Last month, the Treasury Department reported that the federal government incurred a budget deficit of $1.1 trillion for fiscal year 2012—$207 billion less than that in 2011. Fiscal year 2012 marks the fourth consecutive year with a deficit above $1.0 trillion. As a share of the nation’s gross domestic product (GDP), the deficit declined—from 8.7 percent in 2011 to 7.0 percent in 2012—but it was still the fourth highest as a share of GDP since 1946.
As discussed in CBO’s latest Monthly Budget Review, the decline in the deficit stems largely from an increase in revenues. Revenues rose by about 6 percent in fiscal year 2012, in part because of a significant influx of corporate income tax receipts. Although the government’s receipts increased (in nominal terms) for the third consecutive year, they still were 5 percent below their peak in 2007. As a share of GDP, receipts rose from 15.4 percent in 2011 to 15.8 percent in 2012 but remained well below the 40-year average of about 18 percent of GDP.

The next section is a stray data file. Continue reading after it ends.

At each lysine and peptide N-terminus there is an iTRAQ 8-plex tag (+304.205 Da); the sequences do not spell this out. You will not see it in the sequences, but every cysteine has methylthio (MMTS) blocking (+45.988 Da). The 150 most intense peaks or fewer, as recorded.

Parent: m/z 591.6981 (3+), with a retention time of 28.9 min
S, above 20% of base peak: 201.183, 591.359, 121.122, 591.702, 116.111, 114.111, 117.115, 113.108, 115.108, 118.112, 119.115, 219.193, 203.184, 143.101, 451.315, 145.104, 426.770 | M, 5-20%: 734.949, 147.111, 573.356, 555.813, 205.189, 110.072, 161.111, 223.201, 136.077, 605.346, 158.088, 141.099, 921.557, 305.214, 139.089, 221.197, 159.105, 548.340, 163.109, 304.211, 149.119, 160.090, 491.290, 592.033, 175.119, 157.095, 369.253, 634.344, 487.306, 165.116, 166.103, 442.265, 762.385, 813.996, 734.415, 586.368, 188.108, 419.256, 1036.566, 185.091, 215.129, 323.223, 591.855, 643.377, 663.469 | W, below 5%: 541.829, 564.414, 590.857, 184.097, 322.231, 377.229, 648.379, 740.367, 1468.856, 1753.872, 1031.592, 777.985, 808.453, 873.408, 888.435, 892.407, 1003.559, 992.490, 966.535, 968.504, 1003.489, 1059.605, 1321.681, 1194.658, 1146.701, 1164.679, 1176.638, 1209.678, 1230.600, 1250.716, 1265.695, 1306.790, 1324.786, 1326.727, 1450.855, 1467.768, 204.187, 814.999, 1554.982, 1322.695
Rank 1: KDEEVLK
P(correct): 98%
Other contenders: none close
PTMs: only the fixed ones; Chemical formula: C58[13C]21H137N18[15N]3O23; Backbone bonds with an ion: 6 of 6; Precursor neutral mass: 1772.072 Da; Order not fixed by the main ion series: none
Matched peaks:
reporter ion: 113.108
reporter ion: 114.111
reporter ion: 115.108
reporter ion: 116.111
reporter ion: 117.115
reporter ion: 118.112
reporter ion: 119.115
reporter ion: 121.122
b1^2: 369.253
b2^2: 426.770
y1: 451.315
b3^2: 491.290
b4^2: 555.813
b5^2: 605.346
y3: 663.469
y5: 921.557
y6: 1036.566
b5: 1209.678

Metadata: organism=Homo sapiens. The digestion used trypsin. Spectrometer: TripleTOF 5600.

Outlays declined by 1.7 percent in 2012. Federal spending has totaled between $3.5 trillion and $3.6 trillion in each of the past four years, and spending in 2012 was just slightly more than in 2009. As a share of GDP, outlays fell in 2012—to 22.8 percent, which was less than the 24.1 percent recorded in 2011 and 2010 but still above the 40-year average of 21.0 percent.
The Monthly Budget Review was prepared by Elizabeth Cove Delisle, Barbara Edwards, David Rafferty, Dawn Sauter Regan, and Joshua Shakin.